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Are Your Sales Department Pay Plans Properly Balanced?

Written By: Garry House
Posted on March 18, 2014

More frequently than you might expect, one of our 20 group moderators, Retail Operations consultants, or NCM Institute faculty members gets tagged as an “industry expert.” It happened to me in the March 10th, 2014 issue of Automotive News in an article entitled “What’s an F&I Pro Worth?” and authored by Jamie LeReau. Jamie’s commentary focused on F&I producer compensation and the fact that these folks now make more than sales managers and most other dealership managers (as reported by NADA for 2012). Since I have a reputation as being outspoken on this issue, Jamie called and asked for my opinion. Fortunately I wasn’t misquoted, and here’s essentially what I said:

"The typical F&I producer today sits in his office and waits for somebody to bring him something. A sales manager has to manage the activities of his sales team and deal with five potential customers before he closes one. There's a lot more skill involved in becoming a successful sales manager than in becoming a successful F&I manager. F&I managers are overpaid, and sales managers are underpaid.

There needs to be a change in the balance. Pay plans have not changed with the times, especially now that consumers are researching vehicle prices online. Transparency in pricing is enabling consumers to negotiate cheaper car deals, resulting in thinner profit margins on car sales and lower commissions for salespeople. While pricing transparency is good, it can keep salespeople (and managers) from getting a ‘fair shake.’

We have not adjusted to transparency with our compensation plans. Our formulas are flawed. Dealerships struggle with how to tweak compensation formulas to make them more equitable. Most F&I managers are compensated based on a matrix percentage calculated from two factors: (1) their product penetration, meaning the number of F&I products they sell, excluding financing, against the number of people they see; and (2) the F&I dollars earned per retail vehicle sold at the dealership. Their compensation has typically been based on just the income that F&I produces.

Today, though, some dealerships are looking at blending the revenues of all departments on the variable side of the business ‒ new-car sales, used-car sales, and F&I—and paying the managers of those departments a percentage of that blended number. These stores are trying to put everyone on the same pay line."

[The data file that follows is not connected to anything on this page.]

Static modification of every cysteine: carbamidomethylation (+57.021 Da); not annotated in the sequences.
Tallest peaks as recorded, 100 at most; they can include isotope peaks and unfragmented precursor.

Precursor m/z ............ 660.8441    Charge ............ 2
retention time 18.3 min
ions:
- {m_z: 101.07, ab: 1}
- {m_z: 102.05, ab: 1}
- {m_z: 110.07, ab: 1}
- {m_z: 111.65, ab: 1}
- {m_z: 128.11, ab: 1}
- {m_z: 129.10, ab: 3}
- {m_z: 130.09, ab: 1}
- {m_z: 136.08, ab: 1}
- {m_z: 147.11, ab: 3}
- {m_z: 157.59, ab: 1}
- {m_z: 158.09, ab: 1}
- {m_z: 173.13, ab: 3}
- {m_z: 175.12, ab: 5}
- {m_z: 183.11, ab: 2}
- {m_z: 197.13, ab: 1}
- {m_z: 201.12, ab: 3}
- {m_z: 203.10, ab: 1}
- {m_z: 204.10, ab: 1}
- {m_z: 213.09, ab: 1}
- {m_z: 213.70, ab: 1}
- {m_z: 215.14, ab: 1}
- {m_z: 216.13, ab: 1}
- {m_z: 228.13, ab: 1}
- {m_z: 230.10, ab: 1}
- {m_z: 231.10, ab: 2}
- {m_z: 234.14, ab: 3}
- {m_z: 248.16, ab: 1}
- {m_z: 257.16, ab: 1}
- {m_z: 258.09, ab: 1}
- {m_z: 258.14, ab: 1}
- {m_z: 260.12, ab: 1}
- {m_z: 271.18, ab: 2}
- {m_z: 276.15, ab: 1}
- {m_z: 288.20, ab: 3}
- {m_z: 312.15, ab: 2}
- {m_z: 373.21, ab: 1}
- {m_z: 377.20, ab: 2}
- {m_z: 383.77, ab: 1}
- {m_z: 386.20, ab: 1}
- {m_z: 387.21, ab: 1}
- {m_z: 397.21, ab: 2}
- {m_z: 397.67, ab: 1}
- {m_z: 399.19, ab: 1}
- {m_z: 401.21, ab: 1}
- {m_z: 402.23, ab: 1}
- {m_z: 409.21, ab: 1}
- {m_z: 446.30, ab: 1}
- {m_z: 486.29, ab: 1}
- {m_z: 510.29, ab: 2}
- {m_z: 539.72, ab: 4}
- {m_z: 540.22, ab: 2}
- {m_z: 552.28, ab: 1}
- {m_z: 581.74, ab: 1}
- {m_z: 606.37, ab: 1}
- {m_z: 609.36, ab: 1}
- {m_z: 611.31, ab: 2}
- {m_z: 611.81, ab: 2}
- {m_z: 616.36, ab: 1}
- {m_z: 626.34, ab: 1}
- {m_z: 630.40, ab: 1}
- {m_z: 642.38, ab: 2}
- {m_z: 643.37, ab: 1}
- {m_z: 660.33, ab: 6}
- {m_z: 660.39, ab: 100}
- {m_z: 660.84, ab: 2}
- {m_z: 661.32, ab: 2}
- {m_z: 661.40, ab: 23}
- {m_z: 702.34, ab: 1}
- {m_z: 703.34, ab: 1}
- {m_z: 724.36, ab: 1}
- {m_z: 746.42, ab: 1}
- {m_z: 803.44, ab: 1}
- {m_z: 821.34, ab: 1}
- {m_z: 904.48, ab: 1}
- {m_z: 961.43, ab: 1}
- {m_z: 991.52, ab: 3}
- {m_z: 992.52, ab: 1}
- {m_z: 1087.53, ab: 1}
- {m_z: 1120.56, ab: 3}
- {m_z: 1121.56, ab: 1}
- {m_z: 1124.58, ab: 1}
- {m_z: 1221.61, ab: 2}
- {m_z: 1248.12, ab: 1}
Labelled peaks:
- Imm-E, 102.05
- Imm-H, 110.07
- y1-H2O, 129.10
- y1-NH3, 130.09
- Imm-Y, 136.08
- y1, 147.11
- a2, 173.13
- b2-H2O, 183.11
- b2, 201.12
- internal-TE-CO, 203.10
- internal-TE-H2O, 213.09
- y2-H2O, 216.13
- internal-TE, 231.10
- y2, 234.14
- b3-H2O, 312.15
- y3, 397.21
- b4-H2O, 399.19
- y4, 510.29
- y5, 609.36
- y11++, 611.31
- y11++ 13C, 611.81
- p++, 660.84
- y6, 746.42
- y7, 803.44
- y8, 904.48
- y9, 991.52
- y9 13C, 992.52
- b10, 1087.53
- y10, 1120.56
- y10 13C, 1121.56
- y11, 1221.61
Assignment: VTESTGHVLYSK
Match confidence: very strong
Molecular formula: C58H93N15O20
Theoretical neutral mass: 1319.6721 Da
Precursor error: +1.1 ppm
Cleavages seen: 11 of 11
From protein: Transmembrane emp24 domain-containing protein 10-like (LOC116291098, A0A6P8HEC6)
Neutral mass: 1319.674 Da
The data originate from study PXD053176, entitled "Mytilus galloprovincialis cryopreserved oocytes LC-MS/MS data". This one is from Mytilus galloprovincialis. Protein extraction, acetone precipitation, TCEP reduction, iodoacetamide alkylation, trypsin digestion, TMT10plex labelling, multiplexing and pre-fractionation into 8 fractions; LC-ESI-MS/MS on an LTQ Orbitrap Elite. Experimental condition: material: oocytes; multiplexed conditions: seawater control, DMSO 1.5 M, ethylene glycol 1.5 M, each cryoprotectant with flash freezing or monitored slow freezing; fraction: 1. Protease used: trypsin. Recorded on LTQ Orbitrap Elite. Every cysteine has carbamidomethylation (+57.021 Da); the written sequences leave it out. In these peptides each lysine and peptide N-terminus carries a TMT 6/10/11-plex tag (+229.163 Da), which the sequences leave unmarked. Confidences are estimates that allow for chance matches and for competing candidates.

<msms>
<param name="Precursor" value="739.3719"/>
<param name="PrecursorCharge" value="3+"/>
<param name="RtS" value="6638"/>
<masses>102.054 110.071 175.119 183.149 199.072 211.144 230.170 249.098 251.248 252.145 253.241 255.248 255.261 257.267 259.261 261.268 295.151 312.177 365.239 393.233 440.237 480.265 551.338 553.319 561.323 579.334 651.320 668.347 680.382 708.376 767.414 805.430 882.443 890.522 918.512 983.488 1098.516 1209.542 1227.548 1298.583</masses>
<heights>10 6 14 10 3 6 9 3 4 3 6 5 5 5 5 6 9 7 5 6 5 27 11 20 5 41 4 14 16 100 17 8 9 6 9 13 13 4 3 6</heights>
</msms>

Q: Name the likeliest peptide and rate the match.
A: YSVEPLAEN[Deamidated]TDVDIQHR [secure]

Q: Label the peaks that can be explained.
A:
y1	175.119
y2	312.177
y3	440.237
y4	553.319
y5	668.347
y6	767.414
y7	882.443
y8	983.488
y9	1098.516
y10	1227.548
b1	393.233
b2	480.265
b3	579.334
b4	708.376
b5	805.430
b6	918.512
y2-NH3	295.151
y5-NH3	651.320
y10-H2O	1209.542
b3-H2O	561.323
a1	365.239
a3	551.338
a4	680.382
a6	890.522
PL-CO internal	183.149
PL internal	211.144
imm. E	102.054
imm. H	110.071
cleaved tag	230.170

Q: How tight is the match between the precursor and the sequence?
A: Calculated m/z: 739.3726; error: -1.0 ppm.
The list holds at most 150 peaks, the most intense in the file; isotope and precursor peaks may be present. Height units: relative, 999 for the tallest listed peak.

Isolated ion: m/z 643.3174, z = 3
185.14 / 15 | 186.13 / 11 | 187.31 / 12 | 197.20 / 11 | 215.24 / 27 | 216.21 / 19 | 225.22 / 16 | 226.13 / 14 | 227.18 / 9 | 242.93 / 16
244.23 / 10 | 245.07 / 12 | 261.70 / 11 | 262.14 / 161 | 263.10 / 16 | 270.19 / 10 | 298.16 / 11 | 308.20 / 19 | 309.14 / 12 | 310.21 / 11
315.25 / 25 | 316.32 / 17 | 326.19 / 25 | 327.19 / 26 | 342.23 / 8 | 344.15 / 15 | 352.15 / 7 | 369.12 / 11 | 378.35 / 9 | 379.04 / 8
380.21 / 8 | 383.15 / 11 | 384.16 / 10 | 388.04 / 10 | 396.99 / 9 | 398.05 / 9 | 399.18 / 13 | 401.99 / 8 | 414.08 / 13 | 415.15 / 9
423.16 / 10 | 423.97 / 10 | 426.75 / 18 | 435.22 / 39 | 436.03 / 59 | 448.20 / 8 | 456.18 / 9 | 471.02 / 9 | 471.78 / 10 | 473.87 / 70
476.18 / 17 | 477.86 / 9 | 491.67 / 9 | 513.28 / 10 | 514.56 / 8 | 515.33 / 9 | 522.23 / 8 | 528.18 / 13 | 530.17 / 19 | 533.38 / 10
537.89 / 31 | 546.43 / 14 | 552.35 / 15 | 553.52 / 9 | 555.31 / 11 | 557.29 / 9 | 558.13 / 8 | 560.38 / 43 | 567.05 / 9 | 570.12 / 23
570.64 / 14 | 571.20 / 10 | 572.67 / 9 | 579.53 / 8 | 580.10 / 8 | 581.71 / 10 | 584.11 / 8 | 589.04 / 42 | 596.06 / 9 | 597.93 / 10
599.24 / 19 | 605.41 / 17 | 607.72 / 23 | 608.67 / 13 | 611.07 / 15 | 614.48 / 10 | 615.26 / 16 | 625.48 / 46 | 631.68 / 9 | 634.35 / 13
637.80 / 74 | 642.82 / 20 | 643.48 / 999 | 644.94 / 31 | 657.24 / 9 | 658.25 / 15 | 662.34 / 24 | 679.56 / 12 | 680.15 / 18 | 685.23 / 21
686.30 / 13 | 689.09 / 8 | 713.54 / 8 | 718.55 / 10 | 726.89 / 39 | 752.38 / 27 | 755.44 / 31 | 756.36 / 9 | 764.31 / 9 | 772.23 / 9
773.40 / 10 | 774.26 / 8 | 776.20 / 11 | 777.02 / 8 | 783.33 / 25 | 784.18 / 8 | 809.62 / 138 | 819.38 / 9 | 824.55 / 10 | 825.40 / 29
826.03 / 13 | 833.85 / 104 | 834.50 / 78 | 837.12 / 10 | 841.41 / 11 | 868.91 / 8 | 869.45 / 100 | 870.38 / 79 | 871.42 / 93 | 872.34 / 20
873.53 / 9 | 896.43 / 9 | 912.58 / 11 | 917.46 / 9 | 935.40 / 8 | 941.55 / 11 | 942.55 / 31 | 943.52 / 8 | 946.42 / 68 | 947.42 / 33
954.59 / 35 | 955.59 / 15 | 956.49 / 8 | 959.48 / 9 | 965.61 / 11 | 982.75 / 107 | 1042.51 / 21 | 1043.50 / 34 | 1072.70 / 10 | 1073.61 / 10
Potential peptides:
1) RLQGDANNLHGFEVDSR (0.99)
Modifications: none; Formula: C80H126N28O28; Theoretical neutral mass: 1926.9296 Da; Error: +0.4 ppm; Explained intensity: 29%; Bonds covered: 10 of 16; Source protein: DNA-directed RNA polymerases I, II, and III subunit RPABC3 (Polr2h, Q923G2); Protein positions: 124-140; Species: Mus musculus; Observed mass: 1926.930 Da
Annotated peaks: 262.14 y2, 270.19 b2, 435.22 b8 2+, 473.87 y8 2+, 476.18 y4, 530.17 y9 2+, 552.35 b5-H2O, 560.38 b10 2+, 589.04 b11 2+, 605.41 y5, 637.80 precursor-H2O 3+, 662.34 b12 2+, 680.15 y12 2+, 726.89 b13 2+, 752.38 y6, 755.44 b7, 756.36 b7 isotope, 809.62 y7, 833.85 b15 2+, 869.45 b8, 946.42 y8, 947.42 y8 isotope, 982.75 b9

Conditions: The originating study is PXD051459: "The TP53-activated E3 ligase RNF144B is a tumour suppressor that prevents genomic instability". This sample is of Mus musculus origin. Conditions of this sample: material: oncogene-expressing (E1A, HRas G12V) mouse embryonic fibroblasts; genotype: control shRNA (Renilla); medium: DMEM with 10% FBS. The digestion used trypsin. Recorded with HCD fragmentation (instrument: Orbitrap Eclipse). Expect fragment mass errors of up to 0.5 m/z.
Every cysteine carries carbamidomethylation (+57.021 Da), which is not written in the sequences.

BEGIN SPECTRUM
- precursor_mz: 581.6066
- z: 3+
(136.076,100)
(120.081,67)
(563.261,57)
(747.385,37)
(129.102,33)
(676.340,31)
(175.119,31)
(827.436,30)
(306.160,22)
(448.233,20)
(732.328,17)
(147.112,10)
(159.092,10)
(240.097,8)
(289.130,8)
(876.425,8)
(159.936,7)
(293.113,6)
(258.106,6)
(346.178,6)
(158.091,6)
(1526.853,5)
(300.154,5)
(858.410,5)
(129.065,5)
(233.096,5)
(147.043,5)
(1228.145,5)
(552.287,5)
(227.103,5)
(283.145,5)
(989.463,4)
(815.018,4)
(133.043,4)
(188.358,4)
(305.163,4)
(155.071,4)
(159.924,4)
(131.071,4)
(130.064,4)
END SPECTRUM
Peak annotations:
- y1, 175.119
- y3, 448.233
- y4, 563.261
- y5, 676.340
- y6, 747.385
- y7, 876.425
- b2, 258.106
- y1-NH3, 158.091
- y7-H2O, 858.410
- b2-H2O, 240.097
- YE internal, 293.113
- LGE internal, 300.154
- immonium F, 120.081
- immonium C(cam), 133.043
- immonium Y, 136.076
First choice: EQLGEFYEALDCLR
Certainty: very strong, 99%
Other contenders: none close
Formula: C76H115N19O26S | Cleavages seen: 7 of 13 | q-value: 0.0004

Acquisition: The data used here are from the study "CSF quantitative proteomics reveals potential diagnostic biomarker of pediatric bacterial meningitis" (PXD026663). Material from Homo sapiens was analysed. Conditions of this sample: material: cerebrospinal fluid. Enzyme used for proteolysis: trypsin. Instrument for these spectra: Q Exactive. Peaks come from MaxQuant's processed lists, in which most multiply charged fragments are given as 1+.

So why is there a compensation misalignment in so many of our sales departments? We need to look at how we got here in the first place, so let’s go back a few years and compare “then and now.” The following table, Two Months…20 Years Apart, will help explain why we’re here today.

Two Months... 20 Years Apart

Units & $PVR Metrics
Metric Category Descriptor 1994 2014
Combined New & Used Retail Unit Sales 150 150
Front Gross (Conventional) $1,275 $850
Net Financial Services Income $525 $1,025
Total Unadjusted Gross $1,800 $1,875
Total Unadjusted Gross $270,000 $281,250
Hard Packs (Reported in Other Income) $375 $175
Doc. Fees (Reported in Other Income) $195 $495
Mftr. Incentrives (Reported in Other Income) $0 $325
Total Gross in Other Income $570 $995
Total Gross in Other Income $85,500 $149,250
Total Adjusted Gross ("Super Gross") $2,370 $2,870
Total Adjusted Gross ("Super Gross") $355,500 $430,500
Personnel Metrics
Compensation Category Descriptor 1994 2014
Salesperson Count (Including BDC) 15 18
  Average Compensation $4,000 $4,000
  Total Compensation $60,000 $72,000
  % of Adjusted Gross ("Super Gross") 16.88% 16.72%
F&I Producer Headcount 2 2
  Average Compensation $6,500 $12,000
  Total Compensation $13,000 $24,000
  % of Adjusted Gross ("Super Gross") 3.66% 5.57%
Sales Management Headcount 3 3
  Average Compensation $10,000 $10,000
  Total Compensation $30,000 $30,000
  % of Adjusted Gross ("Super Gross") 8.44% 6.97%
Total Variable Compensation $103,000 $126,000
  % of Adjusted Gross ("Super Gross") 28.97% 29.27%

I would first like to draw your attention to lines #3 and #15 of the table. Back in 1994, the “$1,000 PVR Club” was only a wish or a dream for most F&I producers, and F&I product vendors and trainers were recommending that dealers pay their F&I producers 15% - 18% of Net Financial Services Income. Today many F&I producers are achieving $1,000+ PVRs, yet many dealers are still paying out 15% - 18% of Net F&I Income in compensation. Do these F&I producers today deserve nearly twice the compensation they earned in 1994? Are they twice as good as they were in 1994? Are they dealing with more customers per month? Do they have to work harder than they did in 1994?

I think you’ve probably answered “no” to these four questions! In fact, you may even be saying to yourself, “Wow, we’ve really even made the F&I producer’s job a lot easier over the last 20 years…improved processes, better technology, more product offerings, shortened deal cycle time, etc.”

From a compensation philosophy standpoint, my current preference is to pay all F&I producers and sales managers on the same pay line (probably line #9), with their individual percentages determined from an individual performance matrix. If you disagree with me, I’d like to know what you think!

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